From the New York Times:
The redesign was a response to requests from nonbinary and transgender customers.
By Heather Murphy
Oct. 22, 2019, 6:15 p.m. ET
In a nod to transgender and nonbinary customers, Procter & Gamble said this week that it was removing the Venus symbol, which has historically been associated with womanhood and the female sex, from the wrappers of Always brand sanitary pads.
“For over 35 years Always has championed girls and women, and we will continue to do so,” the company said in a statement. “We’re also committed to diversity and inclusion and are on a continual journey to understand the needs of all of our consumers.”
The move followed efforts by some customers who menstruate but do not identify as female to push Always to abandon the symbol. It was applauded by some on social media for its sensitivity to the mental health of a wider range of customers.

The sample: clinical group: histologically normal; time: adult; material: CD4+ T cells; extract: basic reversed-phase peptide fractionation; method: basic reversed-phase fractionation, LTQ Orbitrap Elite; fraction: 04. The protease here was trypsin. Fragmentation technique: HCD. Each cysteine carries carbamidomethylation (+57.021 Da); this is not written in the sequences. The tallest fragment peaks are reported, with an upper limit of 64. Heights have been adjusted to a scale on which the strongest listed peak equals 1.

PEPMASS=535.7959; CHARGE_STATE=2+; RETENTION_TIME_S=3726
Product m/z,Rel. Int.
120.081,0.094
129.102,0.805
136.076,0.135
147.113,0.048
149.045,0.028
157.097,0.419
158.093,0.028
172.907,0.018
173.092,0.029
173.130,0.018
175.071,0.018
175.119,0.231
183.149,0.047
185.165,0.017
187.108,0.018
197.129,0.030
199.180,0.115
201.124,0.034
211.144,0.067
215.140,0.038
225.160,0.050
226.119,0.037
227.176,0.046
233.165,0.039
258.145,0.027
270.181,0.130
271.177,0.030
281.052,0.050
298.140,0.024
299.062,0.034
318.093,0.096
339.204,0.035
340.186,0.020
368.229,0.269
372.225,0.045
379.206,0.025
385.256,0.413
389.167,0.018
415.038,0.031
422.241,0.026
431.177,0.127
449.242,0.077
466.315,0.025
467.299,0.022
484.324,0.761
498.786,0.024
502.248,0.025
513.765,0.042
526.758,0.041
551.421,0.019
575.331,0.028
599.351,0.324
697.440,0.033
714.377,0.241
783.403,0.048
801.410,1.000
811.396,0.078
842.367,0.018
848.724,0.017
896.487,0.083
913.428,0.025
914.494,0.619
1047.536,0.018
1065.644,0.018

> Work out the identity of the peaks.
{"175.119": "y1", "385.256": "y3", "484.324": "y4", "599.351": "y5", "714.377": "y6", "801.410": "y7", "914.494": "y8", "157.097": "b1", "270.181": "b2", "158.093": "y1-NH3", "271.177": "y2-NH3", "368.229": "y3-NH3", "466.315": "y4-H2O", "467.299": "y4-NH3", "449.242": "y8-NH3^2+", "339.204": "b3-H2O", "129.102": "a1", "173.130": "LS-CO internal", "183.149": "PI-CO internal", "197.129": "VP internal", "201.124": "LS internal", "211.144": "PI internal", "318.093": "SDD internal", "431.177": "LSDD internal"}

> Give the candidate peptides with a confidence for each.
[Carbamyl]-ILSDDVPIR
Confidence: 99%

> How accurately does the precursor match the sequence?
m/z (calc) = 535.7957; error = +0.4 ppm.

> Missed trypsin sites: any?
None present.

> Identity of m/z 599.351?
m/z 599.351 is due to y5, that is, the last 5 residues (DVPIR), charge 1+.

Steph deNormand, a patient advocate for transgender health at Fenway Health, who uses the pronoun “they,” told NBC that seeing “female-coded” imagery while purchasing menstrual products could create a sense of distress for some customers. “Trans and nonbinary folks are constantly misgendered, and a gesture like this can broaden out the experiences and open up spaces for those who need the products,” they said. …
And then there’s this puzzling paragraph:
On social media, others pointed out that they had never seen a Venus symbol on an Always pad. Asked about this, Procter & Gamble said that only the products that currently carry the design will be affected.
This reminds me of the 1980s when some Fundamentalist Christians got themselves worked up over P&G funding satanism, as proven by the old P&G Man In the Moon logo.
“Do not joke about this. The client does not think these rumors are funny,” we were instructed.
Eventually, P&G sued Amway for promoting these rumors and won a $19 million judgment.